- Seasonal Campaign Furni – These items enter the shop, typically for a 2 or 3 weeks at a time. Once the campaign has ended we avoid selling them again for 4-12 months in order to leave window for the trade shops and marketplace to build businesses around them. The purpose of these items is mainly to fuel our creative builders with unique stuff and reward those who participate in the festivities. These are also a good opportunity for traders because the supply is somewhat limited. The semi-limited supply allows for some “treasure hunt” style fun for our builder Habbos to find those bits and pieces to perfect a room design.
- Rare Furni – There are many types of rares such as Rare Prizes, Bonus Rares, Campaign Rares and Loyalty Rares. These furni are only available for a limited time and will not be re-released. These are mainly for the collectors and traders out there. Rares are a good opportunity for traders since the supply will not go up and in many cases will go down or consolidate as users collect or use them in designs.
- LTD Rare Furni – A special type of rare, which comes in a limited quantity. We couldn’t exceed the quantity limit if we wanted to! There is also an item number on each LTD making them truly unique.
- Rare Credit Furni – An interesting class of rare. These have an exchange value for credits which make the trading values stable, but since they are sold in limited quantities they are also rare and over time become more rare as some supply is converted back to credits.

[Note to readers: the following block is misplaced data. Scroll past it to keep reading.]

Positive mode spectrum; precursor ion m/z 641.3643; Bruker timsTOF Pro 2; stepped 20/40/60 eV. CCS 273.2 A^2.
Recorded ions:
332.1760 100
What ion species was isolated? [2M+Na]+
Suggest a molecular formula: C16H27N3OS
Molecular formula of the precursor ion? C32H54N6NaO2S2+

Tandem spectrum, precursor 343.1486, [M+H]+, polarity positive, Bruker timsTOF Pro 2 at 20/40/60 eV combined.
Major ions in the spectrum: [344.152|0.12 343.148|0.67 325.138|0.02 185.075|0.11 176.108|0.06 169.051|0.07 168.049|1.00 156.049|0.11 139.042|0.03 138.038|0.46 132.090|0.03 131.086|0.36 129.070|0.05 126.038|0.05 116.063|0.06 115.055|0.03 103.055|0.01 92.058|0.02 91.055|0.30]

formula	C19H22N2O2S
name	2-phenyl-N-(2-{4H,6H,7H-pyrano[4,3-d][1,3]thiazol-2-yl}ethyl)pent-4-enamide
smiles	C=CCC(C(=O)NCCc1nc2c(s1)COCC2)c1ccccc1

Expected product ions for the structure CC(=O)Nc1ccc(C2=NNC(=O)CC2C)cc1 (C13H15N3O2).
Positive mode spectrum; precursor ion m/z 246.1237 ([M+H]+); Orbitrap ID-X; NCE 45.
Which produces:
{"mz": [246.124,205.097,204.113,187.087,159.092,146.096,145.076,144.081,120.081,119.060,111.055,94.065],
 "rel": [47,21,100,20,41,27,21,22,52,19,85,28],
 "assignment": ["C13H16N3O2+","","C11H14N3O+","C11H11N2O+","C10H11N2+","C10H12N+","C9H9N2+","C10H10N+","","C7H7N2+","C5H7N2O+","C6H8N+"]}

- Bonus Rare – A relatively new rare to the Habbo Marketplace, Bonus Rares are acquired for every 120c a Habbo purchases. Bonus Rares are released twice monthly, typically on the 1st and the 15th, and, as with other rares, will never rereleased.
We know furni values are very important to Habbos and so we do our best to maintain a healthy economy. We do this by limiting how often items are available in the catalogue in order to give our traders the opportunity to run shops and use the marketplace. That said, an economy with over 250k Habbos trading every month is clearly not possible to control entirely. Even if we could completely manage all the values, I’m not sure you’d want us to. Its much more fun if things stay market driven.For example, when re-selling a campaign line, we often see comments in forums such as “why are these back on sale, are no prices safe?”. The truth is that there is an item with a very safe and stable trade value – credit furni. The safe and stable price of credit furni allows it to function well as a unit of exchange, but it doesn’t leave much opportunity for profit and that’s not fun. The fluctuating aftermarket values actually allow for opportunities to trade and profit and the market driven forces ensure that those values are relevant to the demand in your local hotel.
As promised, here are some Marketplace Stats you might find interesting…
In 2013 over 1.2 million items were traded in the marketplace with a total trade value of 13 million credits! The amount of items traded in rooms is many times more than this. Below you’ll find the top 10 items traded in marketplace by value (price * quantity) and number of trades.
Tell us what you think. Did you enjoy this post? If you’d like to see more posts and stats like this in the future, please share your comments.
By now you’ve probably read your local article discussing the game center leaving Habbo. We opened the game center in October 2012 for game developers, and boy did we have a big amount of interest!
Regular Habbos and up-and-coming game studios started working hard to polish their games and have them published onto the game center for all you Habbos to play. We’d like to thank all those who took the opportunity to create a game for our Habbos.
This decision has come because ultimately we want to improve our user experience. Plus the graphics of some of the games simply did not fit with Habbo. We want to provide the best service to you guys and we know that keeping in tone with Habbos pixelated graphic style is important, so we’re going to stick to what we know best!